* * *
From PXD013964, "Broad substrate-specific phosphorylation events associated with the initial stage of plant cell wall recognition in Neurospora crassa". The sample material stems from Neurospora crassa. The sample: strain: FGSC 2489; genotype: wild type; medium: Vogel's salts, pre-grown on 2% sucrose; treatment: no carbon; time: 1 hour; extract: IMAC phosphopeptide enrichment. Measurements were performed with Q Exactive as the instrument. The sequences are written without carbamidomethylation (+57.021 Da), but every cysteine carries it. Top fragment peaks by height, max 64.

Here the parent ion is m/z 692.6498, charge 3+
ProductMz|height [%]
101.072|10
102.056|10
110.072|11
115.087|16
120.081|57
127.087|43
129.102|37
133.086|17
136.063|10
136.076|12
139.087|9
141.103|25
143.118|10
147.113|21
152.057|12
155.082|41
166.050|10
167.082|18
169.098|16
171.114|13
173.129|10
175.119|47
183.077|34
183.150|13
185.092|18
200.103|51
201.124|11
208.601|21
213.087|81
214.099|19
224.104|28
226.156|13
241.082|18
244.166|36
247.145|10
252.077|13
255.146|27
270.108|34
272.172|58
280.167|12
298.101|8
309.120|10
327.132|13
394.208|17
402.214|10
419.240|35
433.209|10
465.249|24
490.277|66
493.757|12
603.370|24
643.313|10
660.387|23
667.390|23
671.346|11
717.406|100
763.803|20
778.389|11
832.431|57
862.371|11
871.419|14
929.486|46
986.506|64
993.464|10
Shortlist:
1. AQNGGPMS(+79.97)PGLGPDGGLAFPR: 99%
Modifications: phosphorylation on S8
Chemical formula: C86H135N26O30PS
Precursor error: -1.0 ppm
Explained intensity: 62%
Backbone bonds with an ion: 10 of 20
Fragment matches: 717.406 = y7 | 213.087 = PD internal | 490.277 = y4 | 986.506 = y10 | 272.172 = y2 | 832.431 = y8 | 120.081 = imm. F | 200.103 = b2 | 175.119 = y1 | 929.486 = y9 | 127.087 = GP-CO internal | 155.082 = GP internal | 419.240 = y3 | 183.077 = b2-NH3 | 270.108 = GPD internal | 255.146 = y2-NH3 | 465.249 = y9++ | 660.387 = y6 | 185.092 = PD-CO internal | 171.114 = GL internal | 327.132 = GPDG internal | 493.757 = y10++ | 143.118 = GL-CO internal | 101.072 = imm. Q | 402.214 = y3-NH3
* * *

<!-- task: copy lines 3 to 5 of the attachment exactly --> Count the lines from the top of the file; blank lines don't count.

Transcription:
ProductMz|height [%]
101.072|10
102.056|10